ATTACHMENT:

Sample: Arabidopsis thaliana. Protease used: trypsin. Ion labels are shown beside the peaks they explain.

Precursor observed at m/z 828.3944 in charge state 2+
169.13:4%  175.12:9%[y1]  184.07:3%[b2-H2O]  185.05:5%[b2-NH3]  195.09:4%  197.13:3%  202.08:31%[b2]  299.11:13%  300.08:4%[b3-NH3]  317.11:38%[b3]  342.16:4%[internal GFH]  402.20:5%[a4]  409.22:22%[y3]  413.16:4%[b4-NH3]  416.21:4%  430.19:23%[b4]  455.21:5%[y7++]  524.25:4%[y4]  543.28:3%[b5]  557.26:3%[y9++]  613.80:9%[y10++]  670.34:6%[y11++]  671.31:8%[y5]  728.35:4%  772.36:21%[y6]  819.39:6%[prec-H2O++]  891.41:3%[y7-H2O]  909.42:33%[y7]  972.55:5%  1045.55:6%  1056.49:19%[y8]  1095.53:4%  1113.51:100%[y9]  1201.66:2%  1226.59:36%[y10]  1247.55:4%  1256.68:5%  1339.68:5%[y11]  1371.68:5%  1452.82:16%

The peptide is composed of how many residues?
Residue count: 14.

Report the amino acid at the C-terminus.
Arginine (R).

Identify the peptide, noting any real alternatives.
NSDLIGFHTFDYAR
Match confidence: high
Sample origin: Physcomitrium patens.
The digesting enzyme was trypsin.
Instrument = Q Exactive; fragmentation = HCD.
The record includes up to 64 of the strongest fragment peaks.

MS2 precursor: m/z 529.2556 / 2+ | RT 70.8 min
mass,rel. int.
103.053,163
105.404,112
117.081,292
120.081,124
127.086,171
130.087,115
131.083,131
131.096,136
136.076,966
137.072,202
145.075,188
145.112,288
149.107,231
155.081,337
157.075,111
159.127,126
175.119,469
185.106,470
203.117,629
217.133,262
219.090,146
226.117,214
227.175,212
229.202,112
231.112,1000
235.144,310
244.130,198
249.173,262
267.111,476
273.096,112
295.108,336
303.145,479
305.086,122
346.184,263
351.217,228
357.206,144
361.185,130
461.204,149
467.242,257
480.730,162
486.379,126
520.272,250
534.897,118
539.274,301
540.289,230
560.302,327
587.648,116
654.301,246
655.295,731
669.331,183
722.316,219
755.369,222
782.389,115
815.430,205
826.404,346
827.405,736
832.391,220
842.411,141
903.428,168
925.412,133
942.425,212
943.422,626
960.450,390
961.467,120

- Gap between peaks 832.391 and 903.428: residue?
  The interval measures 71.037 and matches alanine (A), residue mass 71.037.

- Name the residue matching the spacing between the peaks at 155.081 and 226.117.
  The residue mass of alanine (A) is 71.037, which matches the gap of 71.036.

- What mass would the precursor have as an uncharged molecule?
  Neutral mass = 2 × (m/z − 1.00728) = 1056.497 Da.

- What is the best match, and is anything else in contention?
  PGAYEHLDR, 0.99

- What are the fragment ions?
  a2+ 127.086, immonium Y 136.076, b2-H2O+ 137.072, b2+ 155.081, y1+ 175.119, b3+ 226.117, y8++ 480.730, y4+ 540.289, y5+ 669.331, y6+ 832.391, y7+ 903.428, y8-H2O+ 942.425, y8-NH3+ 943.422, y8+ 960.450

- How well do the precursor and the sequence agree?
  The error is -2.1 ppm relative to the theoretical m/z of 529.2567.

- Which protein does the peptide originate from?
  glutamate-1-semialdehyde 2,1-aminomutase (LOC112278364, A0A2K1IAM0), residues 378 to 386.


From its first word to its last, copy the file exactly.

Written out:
Sample: Arabidopsis thaliana. Protease used: trypsin. Ion labels are shown beside the peaks they explain.

Precursor observed at m/z 828.3944 in charge state 2+
169.13:4%  175.12:9%[y1]  184.07:3%[b2-H2O]  185.05:5%[b2-NH3]  195.09:4%  197.13:3%  202.08:31%[b2]  299.11:13%  300.08:4%[b3-NH3]  317.11:38%[b3]  342.16:4%[internal GFH]  402.20:5%[a4]  409.22:22%[y3]  413.16:4%[b4-NH3]  416.21:4%  430.19:23%[b4]  455.21:5%[y7++]  524.25:4%[y4]  543.28:3%[b5]  557.26:3%[y9++]  613.80:9%[y10++]  670.34:6%[y11++]  671.31:8%[y5]  728.35:4%  772.36:21%[y6]  819.39:6%[prec-H2O++]  891.41:3%[y7-H2O]  909.42:33%[y7]  972.55:5%  1045.55:6%  1056.49:19%[y8]  1095.53:4%  1113.51:100%[y9]  1201.66:2%  1226.59:36%[y10]  1247.55:4%  1256.68:5%  1339.68:5%[y11]  1371.68:5%  1452.82:16%

The peptide is composed of how many residues?
Residue count: 14.

Report the amino acid at the C-terminus.
Arginine (R).

Identify the peptide, noting any real alternatives.
NSDLIGFHTFDYAR
Match confidence: high
Sample origin: Physcomitrium patens.
The digesting enzyme was trypsin.
Instrument = Q Exactive; fragmentation = HCD.
The record includes up to 64 of the strongest fragment peaks.

MS2 precursor: m/z 529.2556 / 2+ | RT 70.8 min
mass,rel. int.
103.053,163
105.404,112
117.081,292
120.081,124
127.086,171
130.087,115
131.083,131
131.096,136
136.076,966
137.072,202
145.075,188
145.112,288
149.107,231
155.081,337
157.075,111
159.127,126
175.119,469
185.106,470
203.117,629
217.133,262
219.090,146
226.117,214
227.175,212
229.202,112
231.112,1000
235.144,310
244.130,198
249.173,262
267.111,476
273.096,112
295.108,336
303.145,479
305.086,122
346.184,263
351.217,228
357.206,144
361.185,130
461.204,149
467.242,257
480.730,162
486.379,126
520.272,250
534.897,118
539.274,301
540.289,230
560.302,327
587.648,116
654.301,246
655.295,731
669.331,183
722.316,219
755.369,222
782.389,115
815.430,205
826.404,346
827.405,736
832.391,220
842.411,141
903.428,168
925.412,133
942.425,212
943.422,626
960.450,390
961.467,120

- Gap between peaks 832.391 and 903.428: residue?
  The interval measures 71.037 and matches alanine (A), residue mass 71.037.

- Name the residue matching the spacing between the peaks at 155.081 and 226.117.
  The residue mass of alanine (A) is 71.037, which matches the gap of 71.036.

- What mass would the precursor have as an uncharged molecule?
  Neutral mass = 2 × (m/z − 1.00728) = 1056.497 Da.

- What is the best match, and is anything else in contention?
  PGAYEHLDR, 0.99

- What are the fragment ions?
  a2+ 127.086, immonium Y 136.076, b2-H2O+ 137.072, b2+ 155.081, y1+ 175.119, b3+ 226.117, y8++ 480.730, y4+ 540.289, y5+ 669.331, y6+ 832.391, y7+ 903.428, y8-H2O+ 942.425, y8-NH3+ 943.422, y8+ 960.450

- How well do the precursor and the sequence agree?
  The error is -2.1 ppm relative to the theoretical m/z of 529.2567.

- Which protein does the peptide originate from?
  glutamate-1-semialdehyde 2,1-aminomutase (LOC112278364, A0A2K1IAM0), residues 378 to 386.